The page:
N ot everyone responsible for implementing accounting policy and standards at a financial services institution has the resources of a very large global corporation with a department dedicated solely to that purpose. A more typical experience for corporate CPAs and financial executives occurs at PFF Bancorp, Inc. located in Pomona, California.

Publicly traded PFF Bancorp owns 100% of PFF Bank & Trust, a national savings bank with nearly $3 billion in assets and 24 retail banking branches in Southern California. The bank, a successor to a savings and loan association that first opened its doors in 1892, is in transition from a traditional thrift to a community bank. Gregory C. Talbott, CPA and CFO, operates an accounting and finance division with 20 people, including the controller and the vice-president of finance.

Talbott is responsible for implementing accounting standards at PFF. “As the principal accounting officer, it’s my signature on the 10-Q and the 10-K,” he notes. So he, just like Esther Mills at Merrill Lynch, must review all pronouncements and standards in order to get his arms around them, even though they will not all be equally relevant to the smaller PFF.

For example, he spent considerable personal energy, over some years, assessing the evolving nature of FASB Statement no.133, Accounting for Derivative Instruments and Hedging Activities, as well as his own expertise with hedging. “Nobody understood quite what it was when it first came out. I didn’t know whether the standard would have much application to us until the last chapter was written,” Talbott notes. He read FASB’s output and commentary, and attended meetings and seminars to keep up. Ultimately, though, the impact on PFF was limited.

But Statement no. 115, Accounting for Investment Securities, was something PFF needed to understand, and Talbott was responsible for seeing that it did. The first step, assessing whether and to what extent the standard was relevant to PFF, was fairly simple for its CFO because the bank had nearly 30% of its assets in marketable investment securities—a sizeable stake for the institution.

While staying on top of new rules and proposals may look pretty similar for financial institutions of all sizes, implementation can look quite different. For Talbott, implementation of change can mean up-close and personal. For example, since Statement no. 115 required the bank to make a distinction between securities that were available for sale and those held to maturity, Talbott personally sat down with his controller and assistant controller to identify and categorize all of the bank’s security positions. Similarly, he was directly involved in addressing how to make the new policy operational—setting up the systems needed to capture market value on a monthly basis and creating a new general ledger account for unrealized gains and losses.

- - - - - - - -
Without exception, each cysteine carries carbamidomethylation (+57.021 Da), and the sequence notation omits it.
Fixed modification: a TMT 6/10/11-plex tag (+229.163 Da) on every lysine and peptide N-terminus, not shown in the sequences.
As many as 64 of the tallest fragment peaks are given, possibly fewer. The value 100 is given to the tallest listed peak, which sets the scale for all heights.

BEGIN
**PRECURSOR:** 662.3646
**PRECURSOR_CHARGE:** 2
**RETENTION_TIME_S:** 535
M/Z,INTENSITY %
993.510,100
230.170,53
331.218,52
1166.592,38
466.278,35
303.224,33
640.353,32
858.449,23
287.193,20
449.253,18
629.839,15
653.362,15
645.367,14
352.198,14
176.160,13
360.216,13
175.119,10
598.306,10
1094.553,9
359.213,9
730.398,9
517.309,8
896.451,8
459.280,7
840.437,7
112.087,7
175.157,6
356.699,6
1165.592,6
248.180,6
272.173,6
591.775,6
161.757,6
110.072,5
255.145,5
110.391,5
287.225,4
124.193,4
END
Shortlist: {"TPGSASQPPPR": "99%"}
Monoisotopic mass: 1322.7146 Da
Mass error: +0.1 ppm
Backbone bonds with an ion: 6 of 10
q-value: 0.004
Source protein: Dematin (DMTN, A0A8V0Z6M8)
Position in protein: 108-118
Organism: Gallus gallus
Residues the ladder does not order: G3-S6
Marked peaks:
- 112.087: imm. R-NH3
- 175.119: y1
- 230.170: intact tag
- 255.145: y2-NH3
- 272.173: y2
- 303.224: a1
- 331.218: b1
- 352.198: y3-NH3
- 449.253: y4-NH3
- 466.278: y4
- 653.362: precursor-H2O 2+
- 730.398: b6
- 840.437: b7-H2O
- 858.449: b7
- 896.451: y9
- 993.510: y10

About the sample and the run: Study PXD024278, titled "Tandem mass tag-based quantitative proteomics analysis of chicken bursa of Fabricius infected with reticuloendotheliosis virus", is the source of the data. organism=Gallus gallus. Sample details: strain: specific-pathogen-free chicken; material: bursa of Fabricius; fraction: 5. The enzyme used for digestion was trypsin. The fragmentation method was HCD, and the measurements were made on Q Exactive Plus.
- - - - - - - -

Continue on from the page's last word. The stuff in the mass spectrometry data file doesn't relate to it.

PFF relies on its independent auditor, KPMG, with respect to the internal implementation of accounting standards. “We ask the auditors to review what we have done to ensure that we have implemented properly,” says Talbott. This may include running policies past the auditors when they are specifically written to implement a new standard. But, mainly, KPMG alerts Talbott to any shortcomings through its quarterly review of financial statements and the auditors’ understanding of the underlying business and its accounting.

Talbott spends about 10% of his time serving on industry and professional task forces and committees. He participates on the Financial Institutions Accounting Committee (FIAC), a group of 16 thrift industry senior executives, sponsored by the Financial Managers Society, a Chicago-based trade association of thrifts and commercial banks. Though this is a far smaller proportion of PFF’s time than a much larger company can invest, Talbott is enthusiastic about the leverage he gets from participating with these groups.

First, the primary role of FIAC is to communicate with the regulators and accounting standards setters regarding issues of concern to the industry. To that end, FIAC meets annually with FASB and, several times a year, with the SEC and other federal regulators. For Talbott, FIAC’s meetings serve as his principal forum for communicating with and responding to regulators and accounting standards setters. This is “very much a two-way street” he says. “They want to know what’s on our minds and we want to get their views.”

Second, according to Talbott, there is a similar reciprocity and leverage within FIAC. Without a large staff of accounting experts at his disposal daily, Talbott finds listening to the input of his peers on FIAC to be invaluable. He further finds that participation in FIAC prompts him to keep current so he can be a valued contributor himself. “It’s a kind of forced discipline,” says Talbott.

In the end, the regulators and standards setters contribute to accomplishing the job at PFF. But do the costs of the rule-making machine outweigh the benefits? “We do have a tremendous number of accounting standards that have gotten extremely specific. But I believe that is necessary,” says Talbott. He responds thus to criticism of the accounting standards setters for their steady stream of output for two related reasons. “In all industries—but especially the financial services industry—things have become increasingly complex. I don’t believe we have any alternative but to have the number and scope of pronouncements that we have.”

Talbott says as the creativity and variability of business practices evolves it is important to have consistency among companies. “The primary role of accounting and financial reporting is to present an accurate picture of the true economics of the enterprise, even though the units may be doing business in different ways and employing different instruments and strategies. Accounting principles are the means to that end,” says Talbott.